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  5. 'It sucks to hear' - Makhaya Ntini's son Thando reveals father's battle against racism in South African team

'It sucks to hear' - Makhaya Ntini's son Thando reveals father's battle against racism in South African team

Makhaya Ntini was the first-ever black player to play for the South African men's national cricket team. He made his international debut in an ODI game against New Zealand in Perth in January 1998.

Kumar Rupesh Written By: Kumar Rupesh @afiestysoul New Delhi Published on: February 05, 2024 10:57 IST
Makhaya Ntini (left) and Thando Ntini (right).
Image Source : GETTY IMAGES Makhaya Ntini (left) and Thando Ntini (right).

Makhaya Ntini's son Thando Ntini dropped a bombshell during his appearance on a podcast named 'The Load Shed' recently that his father had to wage a tough battle against racism during his time with the South African men's cricket team.

"A couple of years back he (Makhaya) actually spoke out he just felt like he was constantly fighting for his life. The only guy there you know I understand he probably felt lonely. It sucks to hear him when he can count with his hands how many times he was invited to a dinner with the gents," Thando said.

"You know when you go on tour and when you arrive you make plans about ‘okay guys we’re going to go to a certain place for dinner’, you are keen (but) he never had someone knock at his door and be like ‘You keen to join us for dinner?’ So it just felt like for him it was always survival mode and just trying to create a future for himself and his family," he added.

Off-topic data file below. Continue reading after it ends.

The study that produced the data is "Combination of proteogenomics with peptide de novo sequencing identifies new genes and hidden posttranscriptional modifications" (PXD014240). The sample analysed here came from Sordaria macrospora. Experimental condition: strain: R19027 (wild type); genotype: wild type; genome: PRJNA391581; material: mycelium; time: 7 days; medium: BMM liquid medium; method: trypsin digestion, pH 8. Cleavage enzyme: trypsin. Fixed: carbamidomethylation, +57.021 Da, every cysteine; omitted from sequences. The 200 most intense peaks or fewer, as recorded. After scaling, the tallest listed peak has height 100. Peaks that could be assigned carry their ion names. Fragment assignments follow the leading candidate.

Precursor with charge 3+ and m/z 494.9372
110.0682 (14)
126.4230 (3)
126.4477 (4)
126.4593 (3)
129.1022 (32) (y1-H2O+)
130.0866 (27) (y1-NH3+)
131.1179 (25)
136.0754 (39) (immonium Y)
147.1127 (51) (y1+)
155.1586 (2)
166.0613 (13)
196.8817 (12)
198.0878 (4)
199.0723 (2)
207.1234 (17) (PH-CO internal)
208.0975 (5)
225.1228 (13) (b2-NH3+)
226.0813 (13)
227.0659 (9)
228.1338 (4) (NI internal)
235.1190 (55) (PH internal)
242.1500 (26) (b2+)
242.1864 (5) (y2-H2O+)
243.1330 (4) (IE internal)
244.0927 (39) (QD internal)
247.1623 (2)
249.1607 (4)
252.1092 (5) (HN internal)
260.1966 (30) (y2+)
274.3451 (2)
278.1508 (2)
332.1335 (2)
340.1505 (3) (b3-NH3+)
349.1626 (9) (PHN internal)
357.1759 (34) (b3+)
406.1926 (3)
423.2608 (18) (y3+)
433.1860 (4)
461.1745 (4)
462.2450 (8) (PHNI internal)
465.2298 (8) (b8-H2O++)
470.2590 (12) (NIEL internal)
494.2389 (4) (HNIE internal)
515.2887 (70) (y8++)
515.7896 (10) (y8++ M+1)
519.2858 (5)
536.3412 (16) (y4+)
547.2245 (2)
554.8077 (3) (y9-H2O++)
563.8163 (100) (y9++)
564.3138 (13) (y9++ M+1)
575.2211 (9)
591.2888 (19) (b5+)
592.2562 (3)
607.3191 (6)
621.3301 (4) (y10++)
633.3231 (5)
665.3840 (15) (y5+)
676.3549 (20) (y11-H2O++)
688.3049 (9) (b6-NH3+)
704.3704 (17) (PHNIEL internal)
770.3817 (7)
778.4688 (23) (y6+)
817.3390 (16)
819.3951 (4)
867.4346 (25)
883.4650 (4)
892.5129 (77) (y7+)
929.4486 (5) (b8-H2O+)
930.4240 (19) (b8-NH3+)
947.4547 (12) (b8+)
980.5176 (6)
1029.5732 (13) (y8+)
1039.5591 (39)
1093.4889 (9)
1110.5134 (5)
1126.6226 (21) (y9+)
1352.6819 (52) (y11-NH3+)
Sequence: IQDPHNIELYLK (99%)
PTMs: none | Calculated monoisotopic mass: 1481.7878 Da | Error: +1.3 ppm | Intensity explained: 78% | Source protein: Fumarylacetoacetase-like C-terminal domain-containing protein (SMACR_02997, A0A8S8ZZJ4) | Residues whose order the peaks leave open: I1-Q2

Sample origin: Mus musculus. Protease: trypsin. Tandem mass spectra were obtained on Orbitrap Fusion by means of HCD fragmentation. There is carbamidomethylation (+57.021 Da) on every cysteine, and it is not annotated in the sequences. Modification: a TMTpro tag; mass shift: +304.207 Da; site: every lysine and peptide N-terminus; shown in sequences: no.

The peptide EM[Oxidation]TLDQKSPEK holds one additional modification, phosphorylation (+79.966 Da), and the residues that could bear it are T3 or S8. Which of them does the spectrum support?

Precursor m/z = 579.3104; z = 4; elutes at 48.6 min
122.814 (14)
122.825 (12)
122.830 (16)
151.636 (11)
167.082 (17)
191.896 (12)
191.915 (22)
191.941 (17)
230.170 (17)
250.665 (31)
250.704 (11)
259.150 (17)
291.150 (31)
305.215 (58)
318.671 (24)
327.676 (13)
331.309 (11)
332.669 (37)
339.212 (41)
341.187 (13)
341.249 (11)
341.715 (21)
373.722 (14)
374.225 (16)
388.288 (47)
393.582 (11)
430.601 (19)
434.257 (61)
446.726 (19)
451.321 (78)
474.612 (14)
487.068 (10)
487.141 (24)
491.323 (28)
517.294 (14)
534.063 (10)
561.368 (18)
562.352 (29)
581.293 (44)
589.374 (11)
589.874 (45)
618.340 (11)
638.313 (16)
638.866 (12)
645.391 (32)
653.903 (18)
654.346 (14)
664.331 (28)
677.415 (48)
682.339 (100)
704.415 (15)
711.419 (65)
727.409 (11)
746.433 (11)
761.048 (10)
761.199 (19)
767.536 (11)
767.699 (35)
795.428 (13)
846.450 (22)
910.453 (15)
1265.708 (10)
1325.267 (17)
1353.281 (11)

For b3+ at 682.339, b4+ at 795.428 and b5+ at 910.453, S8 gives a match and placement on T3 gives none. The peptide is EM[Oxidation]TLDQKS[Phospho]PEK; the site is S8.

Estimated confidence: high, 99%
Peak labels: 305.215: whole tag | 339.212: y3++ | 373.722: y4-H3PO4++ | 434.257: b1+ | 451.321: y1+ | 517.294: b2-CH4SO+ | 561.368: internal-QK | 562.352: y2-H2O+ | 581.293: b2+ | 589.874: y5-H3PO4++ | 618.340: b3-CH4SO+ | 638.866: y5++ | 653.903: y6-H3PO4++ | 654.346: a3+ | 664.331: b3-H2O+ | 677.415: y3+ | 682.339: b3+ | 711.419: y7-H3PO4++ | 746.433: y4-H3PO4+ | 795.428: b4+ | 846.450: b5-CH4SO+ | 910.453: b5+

Thando also revealed that his father is always reluctant to detail his struggles as the first black player ever to play for the Rainbow Nation so that it doesn't create a hostile environment for him (Thando).

“Post cricket, he doesn’t speak about it. He doesn’t want to create a hostile environment for me in the industry because of the stuff that he says. At the end of the day most of the coaches in our system have either played with him or the ex-players or whatever,” he mentioned.

“When he speaks to me he’s just like ‘I keep quiet to protect you so that you can have a long-lasting career and I want you to have a smooth career and you make your own mistakes,” he added.

Notably, Ntini is still the third-leading wicket-taker for the Proteas in the red-ball format with 390 scalps behind Dale Steyn (439 wickets) and Shaun Pollock (421 wickets). He is also the fourth-leading wicket-taker for the Proteas in the ODI format with 265 poles in 172 games behind Pollock (387), Allan Donald (272) and Jacques Kallis (269).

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